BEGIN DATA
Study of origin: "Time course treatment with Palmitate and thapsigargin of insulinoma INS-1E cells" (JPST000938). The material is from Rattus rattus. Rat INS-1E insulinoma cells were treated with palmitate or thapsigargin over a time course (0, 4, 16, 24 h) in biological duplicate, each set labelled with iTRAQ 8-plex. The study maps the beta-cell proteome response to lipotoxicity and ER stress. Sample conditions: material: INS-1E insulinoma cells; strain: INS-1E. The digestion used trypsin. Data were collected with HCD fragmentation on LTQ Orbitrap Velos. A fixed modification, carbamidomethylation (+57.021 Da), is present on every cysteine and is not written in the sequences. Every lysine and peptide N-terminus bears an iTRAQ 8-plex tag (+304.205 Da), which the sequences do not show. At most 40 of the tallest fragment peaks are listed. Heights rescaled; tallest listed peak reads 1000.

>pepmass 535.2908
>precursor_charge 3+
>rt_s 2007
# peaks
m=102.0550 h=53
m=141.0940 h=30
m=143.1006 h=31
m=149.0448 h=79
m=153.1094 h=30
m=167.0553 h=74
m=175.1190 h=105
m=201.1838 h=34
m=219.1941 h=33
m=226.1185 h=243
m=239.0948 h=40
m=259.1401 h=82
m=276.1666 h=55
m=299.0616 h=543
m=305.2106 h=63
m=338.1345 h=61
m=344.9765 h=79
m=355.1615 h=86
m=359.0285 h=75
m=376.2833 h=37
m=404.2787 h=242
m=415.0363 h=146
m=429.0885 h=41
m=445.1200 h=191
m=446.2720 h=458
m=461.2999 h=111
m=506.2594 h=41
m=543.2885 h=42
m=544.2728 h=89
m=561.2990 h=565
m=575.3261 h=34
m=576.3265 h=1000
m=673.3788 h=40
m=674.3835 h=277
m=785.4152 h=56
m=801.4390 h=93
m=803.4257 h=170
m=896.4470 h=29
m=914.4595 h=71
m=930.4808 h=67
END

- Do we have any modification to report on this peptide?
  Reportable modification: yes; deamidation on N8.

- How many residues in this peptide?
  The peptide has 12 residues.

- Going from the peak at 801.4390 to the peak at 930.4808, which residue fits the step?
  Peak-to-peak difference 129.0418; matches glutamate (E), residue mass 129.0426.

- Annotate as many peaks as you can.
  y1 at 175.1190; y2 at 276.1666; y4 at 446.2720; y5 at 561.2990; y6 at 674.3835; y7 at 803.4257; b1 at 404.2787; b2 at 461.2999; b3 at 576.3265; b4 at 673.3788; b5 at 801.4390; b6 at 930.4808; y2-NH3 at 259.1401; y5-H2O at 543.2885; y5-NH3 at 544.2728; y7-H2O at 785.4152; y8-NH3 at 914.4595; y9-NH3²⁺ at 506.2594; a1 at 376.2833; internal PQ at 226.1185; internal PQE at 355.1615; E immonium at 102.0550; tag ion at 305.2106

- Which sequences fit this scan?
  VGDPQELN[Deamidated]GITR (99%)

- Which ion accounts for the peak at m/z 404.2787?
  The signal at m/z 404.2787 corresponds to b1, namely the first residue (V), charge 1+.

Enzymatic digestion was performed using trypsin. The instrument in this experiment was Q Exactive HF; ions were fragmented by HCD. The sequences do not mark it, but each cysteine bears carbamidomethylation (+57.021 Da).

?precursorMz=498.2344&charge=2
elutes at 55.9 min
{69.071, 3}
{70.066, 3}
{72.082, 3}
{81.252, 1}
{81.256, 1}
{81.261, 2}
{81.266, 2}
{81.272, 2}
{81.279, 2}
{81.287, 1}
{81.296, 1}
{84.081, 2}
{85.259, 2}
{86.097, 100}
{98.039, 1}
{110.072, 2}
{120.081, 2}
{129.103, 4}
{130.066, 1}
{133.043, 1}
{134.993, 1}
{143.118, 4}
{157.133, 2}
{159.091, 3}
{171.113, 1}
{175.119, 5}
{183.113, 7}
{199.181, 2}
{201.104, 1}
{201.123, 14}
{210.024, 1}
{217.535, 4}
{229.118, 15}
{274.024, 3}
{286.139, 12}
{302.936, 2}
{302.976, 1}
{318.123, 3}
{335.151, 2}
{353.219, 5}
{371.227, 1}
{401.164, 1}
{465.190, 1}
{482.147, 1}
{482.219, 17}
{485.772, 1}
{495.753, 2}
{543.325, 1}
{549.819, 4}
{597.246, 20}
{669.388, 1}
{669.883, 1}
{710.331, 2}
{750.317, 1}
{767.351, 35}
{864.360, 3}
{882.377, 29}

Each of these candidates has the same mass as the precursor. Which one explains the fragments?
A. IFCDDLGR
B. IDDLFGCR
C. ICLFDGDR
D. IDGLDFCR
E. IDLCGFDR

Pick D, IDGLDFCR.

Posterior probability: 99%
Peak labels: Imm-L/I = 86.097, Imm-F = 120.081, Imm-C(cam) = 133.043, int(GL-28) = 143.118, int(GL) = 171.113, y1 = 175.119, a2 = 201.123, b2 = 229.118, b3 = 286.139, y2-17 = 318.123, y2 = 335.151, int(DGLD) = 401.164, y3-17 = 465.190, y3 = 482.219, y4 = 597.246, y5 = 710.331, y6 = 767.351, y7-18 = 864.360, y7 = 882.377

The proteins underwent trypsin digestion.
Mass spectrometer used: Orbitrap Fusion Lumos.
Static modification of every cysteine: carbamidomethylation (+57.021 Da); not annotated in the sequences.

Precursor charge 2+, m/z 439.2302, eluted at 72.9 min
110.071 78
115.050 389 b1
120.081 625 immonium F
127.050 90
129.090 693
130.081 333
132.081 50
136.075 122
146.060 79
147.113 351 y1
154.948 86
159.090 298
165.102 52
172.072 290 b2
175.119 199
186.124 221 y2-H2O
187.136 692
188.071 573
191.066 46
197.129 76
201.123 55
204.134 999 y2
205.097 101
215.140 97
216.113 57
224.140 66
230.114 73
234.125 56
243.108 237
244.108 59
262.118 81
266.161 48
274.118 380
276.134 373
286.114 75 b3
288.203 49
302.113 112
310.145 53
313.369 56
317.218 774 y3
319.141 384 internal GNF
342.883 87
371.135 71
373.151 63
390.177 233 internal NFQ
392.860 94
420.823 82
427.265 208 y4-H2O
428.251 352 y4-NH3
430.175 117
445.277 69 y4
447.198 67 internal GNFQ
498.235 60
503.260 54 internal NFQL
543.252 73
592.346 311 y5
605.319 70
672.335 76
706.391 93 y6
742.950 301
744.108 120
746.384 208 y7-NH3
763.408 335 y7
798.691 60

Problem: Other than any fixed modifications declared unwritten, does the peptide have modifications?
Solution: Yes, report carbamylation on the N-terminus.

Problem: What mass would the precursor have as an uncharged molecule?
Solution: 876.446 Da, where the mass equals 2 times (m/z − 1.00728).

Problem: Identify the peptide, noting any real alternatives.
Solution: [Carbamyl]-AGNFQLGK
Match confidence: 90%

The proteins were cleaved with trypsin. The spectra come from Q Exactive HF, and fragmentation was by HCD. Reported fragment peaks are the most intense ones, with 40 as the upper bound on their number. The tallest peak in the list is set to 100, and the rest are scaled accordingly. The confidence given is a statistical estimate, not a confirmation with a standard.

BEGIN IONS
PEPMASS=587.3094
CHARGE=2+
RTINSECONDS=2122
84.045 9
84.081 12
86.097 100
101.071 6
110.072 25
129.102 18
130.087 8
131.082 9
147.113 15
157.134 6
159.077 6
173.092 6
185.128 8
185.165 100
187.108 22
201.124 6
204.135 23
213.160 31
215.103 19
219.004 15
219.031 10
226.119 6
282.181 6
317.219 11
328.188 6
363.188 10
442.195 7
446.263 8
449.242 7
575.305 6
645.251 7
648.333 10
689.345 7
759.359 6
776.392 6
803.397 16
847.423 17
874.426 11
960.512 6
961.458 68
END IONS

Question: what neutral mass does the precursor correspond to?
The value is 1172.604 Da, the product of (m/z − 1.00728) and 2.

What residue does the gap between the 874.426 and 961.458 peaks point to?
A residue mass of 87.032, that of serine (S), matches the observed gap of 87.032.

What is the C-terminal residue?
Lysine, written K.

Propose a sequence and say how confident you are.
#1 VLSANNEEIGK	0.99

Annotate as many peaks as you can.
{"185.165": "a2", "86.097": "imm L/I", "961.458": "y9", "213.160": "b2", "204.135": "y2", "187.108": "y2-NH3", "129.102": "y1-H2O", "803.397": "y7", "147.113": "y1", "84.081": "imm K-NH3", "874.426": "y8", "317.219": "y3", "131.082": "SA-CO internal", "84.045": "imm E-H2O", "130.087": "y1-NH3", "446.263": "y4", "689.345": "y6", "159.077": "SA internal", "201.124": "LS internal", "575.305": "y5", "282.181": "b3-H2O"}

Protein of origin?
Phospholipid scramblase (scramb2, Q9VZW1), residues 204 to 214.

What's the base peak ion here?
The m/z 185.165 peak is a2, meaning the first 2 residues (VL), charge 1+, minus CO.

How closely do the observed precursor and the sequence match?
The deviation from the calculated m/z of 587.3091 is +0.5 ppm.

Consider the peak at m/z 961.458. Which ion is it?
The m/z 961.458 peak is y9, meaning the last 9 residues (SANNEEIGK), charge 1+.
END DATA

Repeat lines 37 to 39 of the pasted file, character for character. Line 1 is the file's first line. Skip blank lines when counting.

m=576.3265 h=1000
m=673.3788 h=40
m=674.3835 h=277